In electromagnetism, we came across the following formula describing a potential on a plane (picture 1)
In our problem, we were given a plane that looked like the following. The potential inside the small square is V and the potential everywhere else is on the plane is zero (picture 2)
We were to estimate why the potential on the plane didn't go to zero everywhere when the z in the pre-integral numerator seemed to indicate that it did. Very roughly speaking, the points within the denominator blow up to infinity and conspire to cancel the numerators 0. There's a more elegant and rigorous way, (courtesy of my professor), to show that everything is all right though. Here's a sketch of the technique.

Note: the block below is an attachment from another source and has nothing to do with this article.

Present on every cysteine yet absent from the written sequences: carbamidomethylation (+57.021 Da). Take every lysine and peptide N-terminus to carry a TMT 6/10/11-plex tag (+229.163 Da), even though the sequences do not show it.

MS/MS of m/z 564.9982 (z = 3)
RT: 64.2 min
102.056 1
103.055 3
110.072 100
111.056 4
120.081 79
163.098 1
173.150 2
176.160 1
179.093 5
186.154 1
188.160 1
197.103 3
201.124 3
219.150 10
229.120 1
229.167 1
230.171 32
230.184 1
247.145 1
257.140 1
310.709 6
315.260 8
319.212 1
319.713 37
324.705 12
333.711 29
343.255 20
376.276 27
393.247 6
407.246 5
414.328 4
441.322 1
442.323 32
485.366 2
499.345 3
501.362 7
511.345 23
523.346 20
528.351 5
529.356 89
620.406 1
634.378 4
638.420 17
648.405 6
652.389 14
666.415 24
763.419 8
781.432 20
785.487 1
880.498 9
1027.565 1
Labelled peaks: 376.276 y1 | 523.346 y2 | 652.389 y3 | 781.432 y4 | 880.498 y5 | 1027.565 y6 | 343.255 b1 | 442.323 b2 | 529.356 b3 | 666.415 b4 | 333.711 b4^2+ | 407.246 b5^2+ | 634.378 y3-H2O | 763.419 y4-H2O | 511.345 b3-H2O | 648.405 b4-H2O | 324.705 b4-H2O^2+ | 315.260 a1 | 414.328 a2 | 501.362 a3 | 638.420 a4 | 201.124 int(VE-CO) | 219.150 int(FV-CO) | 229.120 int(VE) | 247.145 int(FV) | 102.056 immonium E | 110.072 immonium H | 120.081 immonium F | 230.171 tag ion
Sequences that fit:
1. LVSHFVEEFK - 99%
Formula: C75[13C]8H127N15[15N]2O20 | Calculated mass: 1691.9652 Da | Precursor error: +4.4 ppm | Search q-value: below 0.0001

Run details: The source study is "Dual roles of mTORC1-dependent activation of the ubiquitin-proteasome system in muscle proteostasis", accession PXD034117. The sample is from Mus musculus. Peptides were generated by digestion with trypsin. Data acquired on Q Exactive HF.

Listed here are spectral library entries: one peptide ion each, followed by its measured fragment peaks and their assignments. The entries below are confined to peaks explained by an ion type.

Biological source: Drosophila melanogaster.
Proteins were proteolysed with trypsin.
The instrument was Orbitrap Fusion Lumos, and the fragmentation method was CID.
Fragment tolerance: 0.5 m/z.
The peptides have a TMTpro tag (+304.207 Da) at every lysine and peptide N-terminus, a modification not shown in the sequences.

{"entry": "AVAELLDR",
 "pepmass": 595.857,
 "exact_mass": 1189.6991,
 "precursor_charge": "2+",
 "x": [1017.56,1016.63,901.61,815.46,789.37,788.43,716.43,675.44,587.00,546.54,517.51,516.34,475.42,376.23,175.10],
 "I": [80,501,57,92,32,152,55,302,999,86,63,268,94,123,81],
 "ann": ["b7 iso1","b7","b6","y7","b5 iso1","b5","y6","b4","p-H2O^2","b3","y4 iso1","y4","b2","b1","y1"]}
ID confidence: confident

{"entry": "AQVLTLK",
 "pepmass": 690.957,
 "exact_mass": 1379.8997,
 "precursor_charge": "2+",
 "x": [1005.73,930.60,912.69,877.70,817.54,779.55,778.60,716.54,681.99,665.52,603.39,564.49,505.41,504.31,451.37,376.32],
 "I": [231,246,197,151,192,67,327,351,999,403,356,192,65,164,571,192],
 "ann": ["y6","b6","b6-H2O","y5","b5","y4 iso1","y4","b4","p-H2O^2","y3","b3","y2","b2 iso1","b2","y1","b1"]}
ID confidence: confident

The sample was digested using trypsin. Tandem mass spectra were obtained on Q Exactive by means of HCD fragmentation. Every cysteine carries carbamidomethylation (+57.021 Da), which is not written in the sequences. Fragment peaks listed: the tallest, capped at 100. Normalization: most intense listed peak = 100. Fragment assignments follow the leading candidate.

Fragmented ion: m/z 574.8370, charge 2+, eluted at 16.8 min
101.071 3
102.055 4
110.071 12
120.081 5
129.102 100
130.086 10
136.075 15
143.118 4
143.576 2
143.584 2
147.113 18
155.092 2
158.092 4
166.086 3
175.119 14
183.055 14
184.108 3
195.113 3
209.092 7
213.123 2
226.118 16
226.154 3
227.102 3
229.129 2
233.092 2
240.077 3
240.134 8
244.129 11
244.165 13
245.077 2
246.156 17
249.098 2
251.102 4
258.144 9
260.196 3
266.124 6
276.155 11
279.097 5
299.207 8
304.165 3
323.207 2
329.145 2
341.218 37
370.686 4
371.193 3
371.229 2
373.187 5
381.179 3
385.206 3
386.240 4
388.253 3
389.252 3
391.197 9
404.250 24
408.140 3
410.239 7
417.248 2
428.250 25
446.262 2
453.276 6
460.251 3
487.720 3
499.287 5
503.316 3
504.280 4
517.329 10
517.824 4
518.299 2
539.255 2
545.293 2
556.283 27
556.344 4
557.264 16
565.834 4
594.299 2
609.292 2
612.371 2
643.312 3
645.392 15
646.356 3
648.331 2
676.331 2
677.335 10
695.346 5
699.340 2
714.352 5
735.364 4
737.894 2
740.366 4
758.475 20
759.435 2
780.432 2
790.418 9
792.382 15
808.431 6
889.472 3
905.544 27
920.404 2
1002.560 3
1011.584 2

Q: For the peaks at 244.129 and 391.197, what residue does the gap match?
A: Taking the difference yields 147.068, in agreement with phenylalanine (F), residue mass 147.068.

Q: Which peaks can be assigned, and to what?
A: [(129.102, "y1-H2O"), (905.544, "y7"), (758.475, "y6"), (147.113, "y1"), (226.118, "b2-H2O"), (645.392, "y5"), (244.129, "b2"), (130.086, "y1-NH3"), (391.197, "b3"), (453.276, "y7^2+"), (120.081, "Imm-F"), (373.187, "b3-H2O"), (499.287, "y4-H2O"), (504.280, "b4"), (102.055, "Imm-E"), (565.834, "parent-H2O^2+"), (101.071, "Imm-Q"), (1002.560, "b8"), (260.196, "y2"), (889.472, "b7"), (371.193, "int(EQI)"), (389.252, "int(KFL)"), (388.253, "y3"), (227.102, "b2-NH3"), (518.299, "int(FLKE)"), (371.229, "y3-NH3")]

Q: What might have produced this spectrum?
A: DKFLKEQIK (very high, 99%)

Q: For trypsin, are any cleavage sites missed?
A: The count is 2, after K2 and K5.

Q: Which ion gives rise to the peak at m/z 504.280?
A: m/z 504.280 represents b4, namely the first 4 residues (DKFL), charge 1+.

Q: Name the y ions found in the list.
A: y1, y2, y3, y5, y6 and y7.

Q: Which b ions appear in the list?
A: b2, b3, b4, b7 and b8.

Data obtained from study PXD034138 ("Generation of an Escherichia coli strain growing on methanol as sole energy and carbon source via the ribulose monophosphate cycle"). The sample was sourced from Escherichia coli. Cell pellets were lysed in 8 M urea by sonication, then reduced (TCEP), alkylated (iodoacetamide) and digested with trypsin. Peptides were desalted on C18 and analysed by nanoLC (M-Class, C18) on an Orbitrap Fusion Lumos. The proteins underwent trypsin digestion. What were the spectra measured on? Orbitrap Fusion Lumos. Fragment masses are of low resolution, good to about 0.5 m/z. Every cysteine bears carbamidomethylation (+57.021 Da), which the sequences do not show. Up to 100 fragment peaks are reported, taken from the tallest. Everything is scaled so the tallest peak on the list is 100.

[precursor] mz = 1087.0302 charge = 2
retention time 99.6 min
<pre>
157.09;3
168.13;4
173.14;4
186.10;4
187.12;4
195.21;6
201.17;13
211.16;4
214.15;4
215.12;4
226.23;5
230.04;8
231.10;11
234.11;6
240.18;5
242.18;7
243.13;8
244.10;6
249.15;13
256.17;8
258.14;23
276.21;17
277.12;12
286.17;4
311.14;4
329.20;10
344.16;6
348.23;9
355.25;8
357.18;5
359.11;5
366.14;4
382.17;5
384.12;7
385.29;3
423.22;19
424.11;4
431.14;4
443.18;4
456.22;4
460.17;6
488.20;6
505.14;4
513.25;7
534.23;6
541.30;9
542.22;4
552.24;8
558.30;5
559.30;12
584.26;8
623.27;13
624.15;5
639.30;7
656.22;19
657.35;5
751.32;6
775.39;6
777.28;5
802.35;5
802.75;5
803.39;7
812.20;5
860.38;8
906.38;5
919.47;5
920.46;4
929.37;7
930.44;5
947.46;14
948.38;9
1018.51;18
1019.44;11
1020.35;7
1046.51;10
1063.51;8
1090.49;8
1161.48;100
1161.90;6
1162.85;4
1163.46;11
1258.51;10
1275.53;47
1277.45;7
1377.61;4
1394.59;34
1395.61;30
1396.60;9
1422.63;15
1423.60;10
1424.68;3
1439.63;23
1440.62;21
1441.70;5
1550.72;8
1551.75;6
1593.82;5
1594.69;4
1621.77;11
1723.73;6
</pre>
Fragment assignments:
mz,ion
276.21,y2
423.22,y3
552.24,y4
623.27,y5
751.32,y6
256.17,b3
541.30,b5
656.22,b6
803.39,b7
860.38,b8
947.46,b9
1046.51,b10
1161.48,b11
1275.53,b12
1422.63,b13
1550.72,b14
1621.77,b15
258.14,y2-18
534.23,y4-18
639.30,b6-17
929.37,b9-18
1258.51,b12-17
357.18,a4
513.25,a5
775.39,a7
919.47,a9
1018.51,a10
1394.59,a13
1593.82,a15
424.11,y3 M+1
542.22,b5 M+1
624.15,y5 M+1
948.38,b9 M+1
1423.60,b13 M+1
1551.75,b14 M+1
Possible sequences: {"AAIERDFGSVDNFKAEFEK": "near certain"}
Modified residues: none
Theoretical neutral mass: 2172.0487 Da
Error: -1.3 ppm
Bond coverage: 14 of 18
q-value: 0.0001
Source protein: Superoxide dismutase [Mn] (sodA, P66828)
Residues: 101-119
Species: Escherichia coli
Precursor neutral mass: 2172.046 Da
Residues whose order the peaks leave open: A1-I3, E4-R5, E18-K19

What we want to do is show that when the denominator goes to infinity while the numerator is zero, things cancel nicely and we still get a finite answer. When the denominator goes to infinity, the following conditions apply (picture 3)
We want to approximate the potential at locations near where these conditions arise. It's easier to do this using cylindrical coordinates, and we make the following substitutions (picture 4)
For a nice explanation on where the dx-prime times dy-prime element of area substitution came from and for a nice way to think about spherical divergences, see this post. Having made that substitution, the integral above can now be written as (picture 5)
Making the additional substitution w = rho squared we get (picture 6)
This integral can be fairly easily evaluated to get (picture 7)
Where we've taken the integral in the limit where the radius squared goes to zero. Notice that the first term very nicely cancels the z over 2 pi in the pre-integral factor in the original formula above!